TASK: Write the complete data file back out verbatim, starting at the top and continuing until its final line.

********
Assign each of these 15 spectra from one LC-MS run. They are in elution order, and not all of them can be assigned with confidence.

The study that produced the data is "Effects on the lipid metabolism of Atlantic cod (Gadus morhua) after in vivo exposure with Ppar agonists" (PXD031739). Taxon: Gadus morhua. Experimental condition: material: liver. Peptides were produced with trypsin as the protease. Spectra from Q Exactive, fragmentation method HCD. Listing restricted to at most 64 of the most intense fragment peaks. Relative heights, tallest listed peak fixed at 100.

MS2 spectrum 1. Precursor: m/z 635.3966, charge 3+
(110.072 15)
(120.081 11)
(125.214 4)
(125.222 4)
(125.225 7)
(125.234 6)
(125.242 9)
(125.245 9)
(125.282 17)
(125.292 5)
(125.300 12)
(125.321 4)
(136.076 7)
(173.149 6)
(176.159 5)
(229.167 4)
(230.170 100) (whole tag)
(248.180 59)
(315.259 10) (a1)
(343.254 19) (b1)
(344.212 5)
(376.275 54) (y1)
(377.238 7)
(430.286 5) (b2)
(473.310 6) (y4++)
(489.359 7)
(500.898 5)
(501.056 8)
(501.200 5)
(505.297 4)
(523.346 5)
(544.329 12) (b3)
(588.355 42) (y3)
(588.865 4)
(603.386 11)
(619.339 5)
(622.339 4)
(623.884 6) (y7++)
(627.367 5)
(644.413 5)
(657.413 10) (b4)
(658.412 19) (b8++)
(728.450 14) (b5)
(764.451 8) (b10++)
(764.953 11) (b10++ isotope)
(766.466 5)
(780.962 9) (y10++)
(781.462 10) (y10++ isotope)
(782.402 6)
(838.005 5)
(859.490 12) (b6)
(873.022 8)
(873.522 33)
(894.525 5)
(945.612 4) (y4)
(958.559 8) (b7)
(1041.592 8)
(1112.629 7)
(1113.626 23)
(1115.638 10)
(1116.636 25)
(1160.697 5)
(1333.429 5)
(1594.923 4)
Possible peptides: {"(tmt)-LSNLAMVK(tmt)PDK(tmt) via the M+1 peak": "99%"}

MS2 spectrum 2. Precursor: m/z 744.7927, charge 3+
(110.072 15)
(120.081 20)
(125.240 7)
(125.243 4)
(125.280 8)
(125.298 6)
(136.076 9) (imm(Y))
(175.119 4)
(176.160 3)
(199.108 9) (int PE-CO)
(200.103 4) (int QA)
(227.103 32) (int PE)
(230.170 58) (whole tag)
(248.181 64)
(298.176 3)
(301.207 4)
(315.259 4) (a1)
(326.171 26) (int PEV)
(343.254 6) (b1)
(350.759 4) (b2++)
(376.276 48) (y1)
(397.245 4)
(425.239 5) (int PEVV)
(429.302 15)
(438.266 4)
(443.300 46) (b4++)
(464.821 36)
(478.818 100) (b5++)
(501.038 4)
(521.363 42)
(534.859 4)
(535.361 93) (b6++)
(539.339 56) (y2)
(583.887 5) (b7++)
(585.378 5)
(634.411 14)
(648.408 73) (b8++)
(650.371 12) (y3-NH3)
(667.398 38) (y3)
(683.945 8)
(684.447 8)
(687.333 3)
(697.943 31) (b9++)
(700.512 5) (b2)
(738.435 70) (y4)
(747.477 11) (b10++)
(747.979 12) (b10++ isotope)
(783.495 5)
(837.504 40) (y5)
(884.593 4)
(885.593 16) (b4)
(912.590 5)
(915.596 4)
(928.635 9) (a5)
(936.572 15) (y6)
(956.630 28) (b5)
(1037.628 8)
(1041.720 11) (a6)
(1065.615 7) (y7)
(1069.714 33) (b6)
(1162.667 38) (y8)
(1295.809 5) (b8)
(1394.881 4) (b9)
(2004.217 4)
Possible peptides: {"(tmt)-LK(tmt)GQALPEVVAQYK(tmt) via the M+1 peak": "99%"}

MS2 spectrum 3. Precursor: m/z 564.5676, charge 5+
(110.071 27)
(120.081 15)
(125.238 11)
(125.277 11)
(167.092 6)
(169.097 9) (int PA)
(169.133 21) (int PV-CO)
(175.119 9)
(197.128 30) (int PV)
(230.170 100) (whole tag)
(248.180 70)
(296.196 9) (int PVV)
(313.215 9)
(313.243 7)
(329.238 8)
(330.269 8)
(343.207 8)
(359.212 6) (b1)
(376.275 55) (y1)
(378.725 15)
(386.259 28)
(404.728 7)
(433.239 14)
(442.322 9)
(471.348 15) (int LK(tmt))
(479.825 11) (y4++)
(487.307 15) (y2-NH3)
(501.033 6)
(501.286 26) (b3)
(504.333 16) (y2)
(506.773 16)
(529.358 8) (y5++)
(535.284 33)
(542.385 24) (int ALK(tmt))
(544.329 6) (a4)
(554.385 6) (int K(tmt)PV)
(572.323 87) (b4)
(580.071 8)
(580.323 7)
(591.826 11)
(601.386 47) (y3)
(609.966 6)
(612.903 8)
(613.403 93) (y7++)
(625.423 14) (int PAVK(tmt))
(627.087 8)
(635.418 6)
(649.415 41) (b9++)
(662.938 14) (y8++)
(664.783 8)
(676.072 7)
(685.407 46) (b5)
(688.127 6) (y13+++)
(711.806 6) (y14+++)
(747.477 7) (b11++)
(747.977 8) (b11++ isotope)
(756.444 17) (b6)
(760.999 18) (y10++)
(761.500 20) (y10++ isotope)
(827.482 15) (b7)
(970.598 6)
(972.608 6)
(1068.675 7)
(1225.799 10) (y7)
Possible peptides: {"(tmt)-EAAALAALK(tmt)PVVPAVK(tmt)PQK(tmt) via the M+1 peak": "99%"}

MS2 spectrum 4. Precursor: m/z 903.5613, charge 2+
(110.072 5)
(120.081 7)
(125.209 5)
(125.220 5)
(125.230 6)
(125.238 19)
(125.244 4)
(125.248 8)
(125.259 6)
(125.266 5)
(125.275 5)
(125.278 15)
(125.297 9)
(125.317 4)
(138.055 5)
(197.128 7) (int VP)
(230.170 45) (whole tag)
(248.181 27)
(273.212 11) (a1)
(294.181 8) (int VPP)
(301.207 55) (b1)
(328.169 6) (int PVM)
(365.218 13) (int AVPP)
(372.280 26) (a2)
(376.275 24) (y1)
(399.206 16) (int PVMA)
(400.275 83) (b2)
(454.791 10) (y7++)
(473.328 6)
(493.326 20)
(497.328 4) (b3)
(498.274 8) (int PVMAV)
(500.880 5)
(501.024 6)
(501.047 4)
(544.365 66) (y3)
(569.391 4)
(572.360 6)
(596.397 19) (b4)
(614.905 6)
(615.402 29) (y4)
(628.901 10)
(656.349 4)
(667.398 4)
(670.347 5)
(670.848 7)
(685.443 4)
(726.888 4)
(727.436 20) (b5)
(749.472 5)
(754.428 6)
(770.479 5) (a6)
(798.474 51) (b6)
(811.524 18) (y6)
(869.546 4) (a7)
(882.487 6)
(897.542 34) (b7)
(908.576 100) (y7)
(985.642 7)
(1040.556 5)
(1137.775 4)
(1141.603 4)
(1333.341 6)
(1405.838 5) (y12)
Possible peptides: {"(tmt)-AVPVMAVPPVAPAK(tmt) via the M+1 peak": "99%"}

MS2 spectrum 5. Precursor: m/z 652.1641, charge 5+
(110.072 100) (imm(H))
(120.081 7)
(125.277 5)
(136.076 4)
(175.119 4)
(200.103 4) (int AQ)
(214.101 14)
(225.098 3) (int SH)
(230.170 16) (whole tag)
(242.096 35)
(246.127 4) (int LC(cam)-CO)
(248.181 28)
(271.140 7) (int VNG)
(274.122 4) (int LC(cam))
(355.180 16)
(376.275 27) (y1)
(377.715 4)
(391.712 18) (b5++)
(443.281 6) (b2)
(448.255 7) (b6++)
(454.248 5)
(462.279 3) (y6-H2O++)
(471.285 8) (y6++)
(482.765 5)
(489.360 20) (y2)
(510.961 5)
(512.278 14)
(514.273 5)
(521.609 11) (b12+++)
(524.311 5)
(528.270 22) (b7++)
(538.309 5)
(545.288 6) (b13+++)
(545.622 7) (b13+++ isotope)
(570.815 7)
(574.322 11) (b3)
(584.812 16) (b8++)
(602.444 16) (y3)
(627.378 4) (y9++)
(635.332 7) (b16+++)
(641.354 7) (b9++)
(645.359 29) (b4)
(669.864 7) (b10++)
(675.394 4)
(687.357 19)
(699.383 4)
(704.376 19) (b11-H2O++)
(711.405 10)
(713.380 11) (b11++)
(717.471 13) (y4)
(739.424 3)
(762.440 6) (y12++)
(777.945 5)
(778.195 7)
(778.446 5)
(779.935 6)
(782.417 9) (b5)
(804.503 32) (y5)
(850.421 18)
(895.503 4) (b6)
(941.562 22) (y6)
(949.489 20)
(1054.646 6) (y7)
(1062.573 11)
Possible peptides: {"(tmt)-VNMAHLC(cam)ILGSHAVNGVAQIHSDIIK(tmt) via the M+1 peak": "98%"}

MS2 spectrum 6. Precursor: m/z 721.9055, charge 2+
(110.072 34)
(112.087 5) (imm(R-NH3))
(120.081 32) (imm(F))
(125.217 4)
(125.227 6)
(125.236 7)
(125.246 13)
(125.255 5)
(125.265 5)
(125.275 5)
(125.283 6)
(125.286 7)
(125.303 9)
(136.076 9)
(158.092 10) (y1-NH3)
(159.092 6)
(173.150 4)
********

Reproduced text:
Assign each of these 15 spectra from one LC-MS run. They are in elution order, and not all of them can be assigned with confidence.

The study that produced the data is "Effects on the lipid metabolism of Atlantic cod (Gadus morhua) after in vivo exposure with Ppar agonists" (PXD031739). Taxon: Gadus morhua. Experimental condition: material: liver. Peptides were produced with trypsin as the protease. Spectra from Q Exactive, fragmentation method HCD. Listing restricted to at most 64 of the most intense fragment peaks. Relative heights, tallest listed peak fixed at 100.

MS2 spectrum 1. Precursor: m/z 635.3966, charge 3+
(110.072 15)
(120.081 11)
(125.214 4)
(125.222 4)
(125.225 7)
(125.234 6)
(125.242 9)
(125.245 9)
(125.282 17)
(125.292 5)
(125.300 12)
(125.321 4)
(136.076 7)
(173.149 6)
(176.159 5)
(229.167 4)
(230.170 100) (whole tag)
(248.180 59)
(315.259 10) (a1)
(343.254 19) (b1)
(344.212 5)
(376.275 54) (y1)
(377.238 7)
(430.286 5) (b2)
(473.310 6) (y4++)
(489.359 7)
(500.898 5)
(501.056 8)
(501.200 5)
(505.297 4)
(523.346 5)
(544.329 12) (b3)
(588.355 42) (y3)
(588.865 4)
(603.386 11)
(619.339 5)
(622.339 4)
(623.884 6) (y7++)
(627.367 5)
(644.413 5)
(657.413 10) (b4)
(658.412 19) (b8++)
(728.450 14) (b5)
(764.451 8) (b10++)
(764.953 11) (b10++ isotope)
(766.466 5)
(780.962 9) (y10++)
(781.462 10) (y10++ isotope)
(782.402 6)
(838.005 5)
(859.490 12) (b6)
(873.022 8)
(873.522 33)
(894.525 5)
(945.612 4) (y4)
(958.559 8) (b7)
(1041.592 8)
(1112.629 7)
(1113.626 23)
(1115.638 10)
(1116.636 25)
(1160.697 5)
(1333.429 5)
(1594.923 4)
Possible peptides: {"(tmt)-LSNLAMVK(tmt)PDK(tmt) via the M+1 peak": "99%"}

MS2 spectrum 2. Precursor: m/z 744.7927, charge 3+
(110.072 15)
(120.081 20)
(125.240 7)
(125.243 4)
(125.280 8)
(125.298 6)
(136.076 9) (imm(Y))
(175.119 4)
(176.160 3)
(199.108 9) (int PE-CO)
(200.103 4) (int QA)
(227.103 32) (int PE)
(230.170 58) (whole tag)
(248.181 64)
(298.176 3)
(301.207 4)
(315.259 4) (a1)
(326.171 26) (int PEV)
(343.254 6) (b1)
(350.759 4) (b2++)
(376.276 48) (y1)
(397.245 4)
(425.239 5) (int PEVV)
(429.302 15)
(438.266 4)
(443.300 46) (b4++)
(464.821 36)
(478.818 100) (b5++)
(501.038 4)
(521.363 42)
(534.859 4)
(535.361 93) (b6++)
(539.339 56) (y2)
(583.887 5) (b7++)
(585.378 5)
(634.411 14)
(648.408 73) (b8++)
(650.371 12) (y3-NH3)
(667.398 38) (y3)
(683.945 8)
(684.447 8)
(687.333 3)
(697.943 31) (b9++)
(700.512 5) (b2)
(738.435 70) (y4)
(747.477 11) (b10++)
(747.979 12) (b10++ isotope)
(783.495 5)
(837.504 40) (y5)
(884.593 4)
(885.593 16) (b4)
(912.590 5)
(915.596 4)
(928.635 9) (a5)
(936.572 15) (y6)
(956.630 28) (b5)
(1037.628 8)
(1041.720 11) (a6)
(1065.615 7) (y7)
(1069.714 33) (b6)
(1162.667 38) (y8)
(1295.809 5) (b8)
(1394.881 4) (b9)
(2004.217 4)
Possible peptides: {"(tmt)-LK(tmt)GQALPEVVAQYK(tmt) via the M+1 peak": "99%"}

MS2 spectrum 3. Precursor: m/z 564.5676, charge 5+
(110.071 27)
(120.081 15)
(125.238 11)
(125.277 11)
(167.092 6)
(169.097 9) (int PA)
(169.133 21) (int PV-CO)
(175.119 9)
(197.128 30) (int PV)
(230.170 100) (whole tag)
(248.180 70)
(296.196 9) (int PVV)
(313.215 9)
(313.243 7)
(329.238 8)
(330.269 8)
(343.207 8)
(359.212 6) (b1)
(376.275 55) (y1)
(378.725 15)
(386.259 28)
(404.728 7)
(433.239 14)
(442.322 9)
(471.348 15) (int LK(tmt))
(479.825 11) (y4++)
(487.307 15) (y2-NH3)
(501.033 6)
(501.286 26) (b3)
(504.333 16) (y2)
(506.773 16)
(529.358 8) (y5++)
(535.284 33)
(542.385 24) (int ALK(tmt))
(544.329 6) (a4)
(554.385 6) (int K(tmt)PV)
(572.323 87) (b4)
(580.071 8)
(580.323 7)
(591.826 11)
(601.386 47) (y3)
(609.966 6)
(612.903 8)
(613.403 93) (y7++)
(625.423 14) (int PAVK(tmt))
(627.087 8)
(635.418 6)
(649.415 41) (b9++)
(662.938 14) (y8++)
(664.783 8)
(676.072 7)
(685.407 46) (b5)
(688.127 6) (y13+++)
(711.806 6) (y14+++)
(747.477 7) (b11++)
(747.977 8) (b11++ isotope)
(756.444 17) (b6)
(760.999 18) (y10++)
(761.500 20) (y10++ isotope)
(827.482 15) (b7)
(970.598 6)
(972.608 6)
(1068.675 7)
(1225.799 10) (y7)
Possible peptides: {"(tmt)-EAAALAALK(tmt)PVVPAVK(tmt)PQK(tmt) via the M+1 peak": "99%"}

MS2 spectrum 4. Precursor: m/z 903.5613, charge 2+
(110.072 5)
(120.081 7)
(125.209 5)
(125.220 5)
(125.230 6)
(125.238 19)
(125.244 4)
(125.248 8)
(125.259 6)
(125.266 5)
(125.275 5)
(125.278 15)
(125.297 9)
(125.317 4)
(138.055 5)
(197.128 7) (int VP)
(230.170 45) (whole tag)
(248.181 27)
(273.212 11) (a1)
(294.181 8) (int VPP)
(301.207 55) (b1)
(328.169 6) (int PVM)
(365.218 13) (int AVPP)
(372.280 26) (a2)
(376.275 24) (y1)
(399.206 16) (int PVMA)
(400.275 83) (b2)
(454.791 10) (y7++)
(473.328 6)
(493.326 20)
(497.328 4) (b3)
(498.274 8) (int PVMAV)
(500.880 5)
(501.024 6)
(501.047 4)
(544.365 66) (y3)
(569.391 4)
(572.360 6)
(596.397 19) (b4)
(614.905 6)
(615.402 29) (y4)
(628.901 10)
(656.349 4)
(667.398 4)
(670.347 5)
(670.848 7)
(685.443 4)
(726.888 4)
(727.436 20) (b5)
(749.472 5)
(754.428 6)
(770.479 5) (a6)
(798.474 51) (b6)
(811.524 18) (y6)
(869.546 4) (a7)
(882.487 6)
(897.542 34) (b7)
(908.576 100) (y7)
(985.642 7)
(1040.556 5)
(1137.775 4)
(1141.603 4)
(1333.341 6)
(1405.838 5) (y12)
Possible peptides: {"(tmt)-AVPVMAVPPVAPAK(tmt) via the M+1 peak": "99%"}

MS2 spectrum 5. Precursor: m/z 652.1641, charge 5+
(110.072 100) (imm(H))
(120.081 7)
(125.277 5)
(136.076 4)
(175.119 4)
(200.103 4) (int AQ)
(214.101 14)
(225.098 3) (int SH)
(230.170 16) (whole tag)
(242.096 35)
(246.127 4) (int LC(cam)-CO)
(248.181 28)
(271.140 7) (int VNG)
(274.122 4) (int LC(cam))
(355.180 16)
(376.275 27) (y1)
(377.715 4)
(391.712 18) (b5++)
(443.281 6) (b2)
(448.255 7) (b6++)
(454.248 5)
(462.279 3) (y6-H2O++)
(471.285 8) (y6++)
(482.765 5)
(489.360 20) (y2)
(510.961 5)
(512.278 14)
(514.273 5)
(521.609 11) (b12+++)
(524.311 5)
(528.270 22) (b7++)
(538.309 5)
(545.288 6) (b13+++)
(545.622 7) (b13+++ isotope)
(570.815 7)
(574.322 11) (b3)
(584.812 16) (b8++)
(602.444 16) (y3)
(627.378 4) (y9++)
(635.332 7) (b16+++)
(641.354 7) (b9++)
(645.359 29) (b4)
(669.864 7) (b10++)
(675.394 4)
(687.357 19)
(699.383 4)
(704.376 19) (b11-H2O++)
(711.405 10)
(713.380 11) (b11++)
(717.471 13) (y4)
(739.424 3)
(762.440 6) (y12++)
(777.945 5)
(778.195 7)
(778.446 5)
(779.935 6)
(782.417 9) (b5)
(804.503 32) (y5)
(850.421 18)
(895.503 4) (b6)
(941.562 22) (y6)
(949.489 20)
(1054.646 6) (y7)
(1062.573 11)
Possible peptides: {"(tmt)-VNMAHLC(cam)ILGSHAVNGVAQIHSDIIK(tmt) via the M+1 peak": "98%"}

MS2 spectrum 6. Precursor: m/z 721.9055, charge 2+
(110.072 34)
(112.087 5) (imm(R-NH3))
(120.081 32) (imm(F))
(125.217 4)
(125.227 6)
(125.236 7)
(125.246 13)
(125.255 5)
(125.265 5)
(125.275 5)
(125.283 6)
(125.286 7)
(125.303 9)
(136.076 9)
(158.092 10) (y1-NH3)
(159.092 6)
(173.150 4)